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Men vs. women: Seated at the tech table

Thu, 04/10/2014 - 8:10am
AllVoices

Remember Larry Summers, the one-time aspirant for the Fed’s top job, former Treasury secretary, ex- president of Harvard, and generally opinionated busybody, and his remarks on women and science?

Folks like him have got their ultimate comeuppance with recent news that the gender gap in tech industry salaries has almost disappeared, and the glass ceilings that existed in this most technical of domains is increasingly being shattered by outstanding female role models.

Sexism over salaries

Studies last year by IT jobs website Dice and more recently by the American Association of University Women show that men and women are being paid almost at the same levels in the traditionally male-dominated tech industry.

While the average male salary is still higher than that of women, when data are examined for specific job roles, these variances disappear.

It was Facebook’s COO Sheryl Sandberg who highlighted the issue of wage disparity in her best-selling book “Lean In” claiming that for every dollar a man earned in Silicon Valley, a woman earned 77 cents.

Ironically, it’s been her superstar success along with that of Marissa Mayer, CEO of Yahoo, who has got people cheering at the sideline for more women in tech, though the Internet still believes Meyer could have done a better job of negotiating her own salary.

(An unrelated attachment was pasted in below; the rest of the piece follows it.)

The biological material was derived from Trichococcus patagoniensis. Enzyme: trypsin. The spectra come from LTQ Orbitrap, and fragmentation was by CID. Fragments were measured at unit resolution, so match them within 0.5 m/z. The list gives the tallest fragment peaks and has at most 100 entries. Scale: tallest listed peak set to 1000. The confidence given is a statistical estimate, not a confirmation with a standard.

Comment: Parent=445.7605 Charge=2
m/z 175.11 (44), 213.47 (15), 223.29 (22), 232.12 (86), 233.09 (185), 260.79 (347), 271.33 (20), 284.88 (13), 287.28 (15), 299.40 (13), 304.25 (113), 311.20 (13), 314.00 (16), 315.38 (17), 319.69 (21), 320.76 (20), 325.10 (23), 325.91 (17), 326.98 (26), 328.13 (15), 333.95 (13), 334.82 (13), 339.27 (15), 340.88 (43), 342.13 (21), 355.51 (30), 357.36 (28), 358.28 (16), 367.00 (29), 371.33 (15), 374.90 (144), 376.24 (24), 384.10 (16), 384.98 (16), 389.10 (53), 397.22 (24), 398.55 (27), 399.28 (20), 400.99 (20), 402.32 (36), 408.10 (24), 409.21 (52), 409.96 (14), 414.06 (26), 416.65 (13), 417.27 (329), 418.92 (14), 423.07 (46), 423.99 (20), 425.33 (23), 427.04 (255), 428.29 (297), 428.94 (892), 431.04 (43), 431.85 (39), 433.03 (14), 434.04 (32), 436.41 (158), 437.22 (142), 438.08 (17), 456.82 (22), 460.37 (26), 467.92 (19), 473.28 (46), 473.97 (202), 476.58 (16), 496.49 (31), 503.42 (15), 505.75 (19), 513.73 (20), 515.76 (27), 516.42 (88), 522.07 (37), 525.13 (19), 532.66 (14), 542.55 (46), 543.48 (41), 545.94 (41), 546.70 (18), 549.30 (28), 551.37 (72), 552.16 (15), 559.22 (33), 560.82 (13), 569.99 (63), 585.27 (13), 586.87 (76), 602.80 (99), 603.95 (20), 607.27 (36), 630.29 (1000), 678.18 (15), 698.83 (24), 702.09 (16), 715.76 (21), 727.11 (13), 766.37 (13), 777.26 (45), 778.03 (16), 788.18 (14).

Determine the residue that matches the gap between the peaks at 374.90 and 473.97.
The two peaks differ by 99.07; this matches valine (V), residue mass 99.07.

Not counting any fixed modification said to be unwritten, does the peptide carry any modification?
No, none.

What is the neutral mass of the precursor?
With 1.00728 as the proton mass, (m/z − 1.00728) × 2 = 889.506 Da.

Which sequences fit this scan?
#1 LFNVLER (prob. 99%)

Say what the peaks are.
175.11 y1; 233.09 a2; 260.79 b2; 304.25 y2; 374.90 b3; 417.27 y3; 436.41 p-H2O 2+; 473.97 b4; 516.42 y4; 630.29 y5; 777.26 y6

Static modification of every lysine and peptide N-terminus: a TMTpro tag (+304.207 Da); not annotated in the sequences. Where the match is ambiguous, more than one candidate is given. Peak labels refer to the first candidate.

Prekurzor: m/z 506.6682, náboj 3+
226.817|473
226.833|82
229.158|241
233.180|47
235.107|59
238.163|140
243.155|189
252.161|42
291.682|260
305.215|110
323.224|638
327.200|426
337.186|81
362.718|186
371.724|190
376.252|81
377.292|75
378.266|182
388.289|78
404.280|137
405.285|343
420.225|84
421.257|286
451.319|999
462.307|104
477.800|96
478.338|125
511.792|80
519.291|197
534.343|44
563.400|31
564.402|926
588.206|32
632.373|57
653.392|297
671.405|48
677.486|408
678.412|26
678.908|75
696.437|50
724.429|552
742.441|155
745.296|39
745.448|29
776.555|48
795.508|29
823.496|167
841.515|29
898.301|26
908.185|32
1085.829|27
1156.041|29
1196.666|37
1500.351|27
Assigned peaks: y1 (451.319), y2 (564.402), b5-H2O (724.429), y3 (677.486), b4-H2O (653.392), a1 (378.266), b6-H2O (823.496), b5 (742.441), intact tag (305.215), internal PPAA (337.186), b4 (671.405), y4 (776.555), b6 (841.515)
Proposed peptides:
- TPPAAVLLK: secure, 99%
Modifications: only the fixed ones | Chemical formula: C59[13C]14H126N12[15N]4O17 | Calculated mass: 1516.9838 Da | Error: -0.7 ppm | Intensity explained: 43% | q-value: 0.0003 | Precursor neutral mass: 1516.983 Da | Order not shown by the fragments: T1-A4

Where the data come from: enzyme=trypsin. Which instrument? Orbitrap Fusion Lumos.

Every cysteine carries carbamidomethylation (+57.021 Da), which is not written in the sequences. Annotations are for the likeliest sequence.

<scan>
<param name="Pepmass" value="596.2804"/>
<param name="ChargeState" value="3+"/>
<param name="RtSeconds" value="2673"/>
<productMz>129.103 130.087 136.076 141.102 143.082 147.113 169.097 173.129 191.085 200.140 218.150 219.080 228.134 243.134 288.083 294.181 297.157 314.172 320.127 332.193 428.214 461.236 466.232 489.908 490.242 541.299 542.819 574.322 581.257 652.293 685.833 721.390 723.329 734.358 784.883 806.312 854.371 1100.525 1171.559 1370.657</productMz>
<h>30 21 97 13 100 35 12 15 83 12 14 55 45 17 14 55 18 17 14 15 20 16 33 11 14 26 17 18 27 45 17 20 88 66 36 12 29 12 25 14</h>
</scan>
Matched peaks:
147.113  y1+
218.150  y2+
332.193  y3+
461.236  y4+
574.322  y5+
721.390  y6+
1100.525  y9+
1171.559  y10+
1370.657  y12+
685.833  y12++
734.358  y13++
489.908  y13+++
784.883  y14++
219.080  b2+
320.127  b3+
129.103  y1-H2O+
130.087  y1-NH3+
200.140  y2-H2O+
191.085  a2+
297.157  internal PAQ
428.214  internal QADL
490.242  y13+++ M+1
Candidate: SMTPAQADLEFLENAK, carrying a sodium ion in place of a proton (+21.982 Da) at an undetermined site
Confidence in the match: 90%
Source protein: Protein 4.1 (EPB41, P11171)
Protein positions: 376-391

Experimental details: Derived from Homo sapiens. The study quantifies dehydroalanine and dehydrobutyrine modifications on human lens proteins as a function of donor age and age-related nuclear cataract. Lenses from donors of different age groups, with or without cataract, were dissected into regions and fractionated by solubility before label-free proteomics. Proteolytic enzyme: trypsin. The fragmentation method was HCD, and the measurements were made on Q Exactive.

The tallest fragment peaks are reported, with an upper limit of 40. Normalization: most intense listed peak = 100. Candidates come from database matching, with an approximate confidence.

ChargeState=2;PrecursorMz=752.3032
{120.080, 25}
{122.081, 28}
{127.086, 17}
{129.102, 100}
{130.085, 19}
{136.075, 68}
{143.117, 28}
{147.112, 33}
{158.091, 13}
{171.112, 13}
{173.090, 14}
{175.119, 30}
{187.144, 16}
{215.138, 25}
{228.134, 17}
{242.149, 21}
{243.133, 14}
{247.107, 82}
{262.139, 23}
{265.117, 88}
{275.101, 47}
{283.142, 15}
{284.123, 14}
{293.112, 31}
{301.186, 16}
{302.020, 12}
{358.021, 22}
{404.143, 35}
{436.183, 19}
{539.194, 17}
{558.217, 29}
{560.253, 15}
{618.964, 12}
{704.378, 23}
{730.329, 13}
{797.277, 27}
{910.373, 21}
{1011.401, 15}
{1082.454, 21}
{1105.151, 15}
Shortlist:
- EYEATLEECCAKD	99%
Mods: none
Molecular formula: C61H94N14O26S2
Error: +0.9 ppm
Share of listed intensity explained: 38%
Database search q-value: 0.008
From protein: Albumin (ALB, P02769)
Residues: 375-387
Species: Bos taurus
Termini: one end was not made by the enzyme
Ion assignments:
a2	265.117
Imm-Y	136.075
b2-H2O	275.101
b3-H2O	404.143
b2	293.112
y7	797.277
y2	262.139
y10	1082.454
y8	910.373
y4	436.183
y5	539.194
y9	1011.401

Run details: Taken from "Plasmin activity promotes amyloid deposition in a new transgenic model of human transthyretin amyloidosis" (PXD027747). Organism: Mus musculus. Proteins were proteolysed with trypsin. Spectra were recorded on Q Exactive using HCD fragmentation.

Revenge of the nerds: Female edition

Ultimately job choices reflect educational qualifications, and that’s where Summers initially got himself into trouble with his remarks. While it is true that women historically had a lower preference for STEM (Science, Technology, Engineering and Math) subjects, that’s no reason to allow prejudices to flourish today.

At the highly pedigreed MIT, the 2013 class undertaking a Bachelor of Science degree has jumped to 45 percent women from 5 percent in 1966. More women than men signed up for computer science at Berkeley last year as well. Sure, the women at the pointy end of spear are still in a minority in the tech industry but it will be interesting to see what the stats show four to five years from now.

If anything, women may have the biggest surprise up their sleeves ­– studies on entrepreneurship and women have thrown up staggering results of the progress women have made as job creators from the Valley to the Middle East.

The tech industry has long worshiped entrepreneurship, it’s time it got ready for a few high priestesses.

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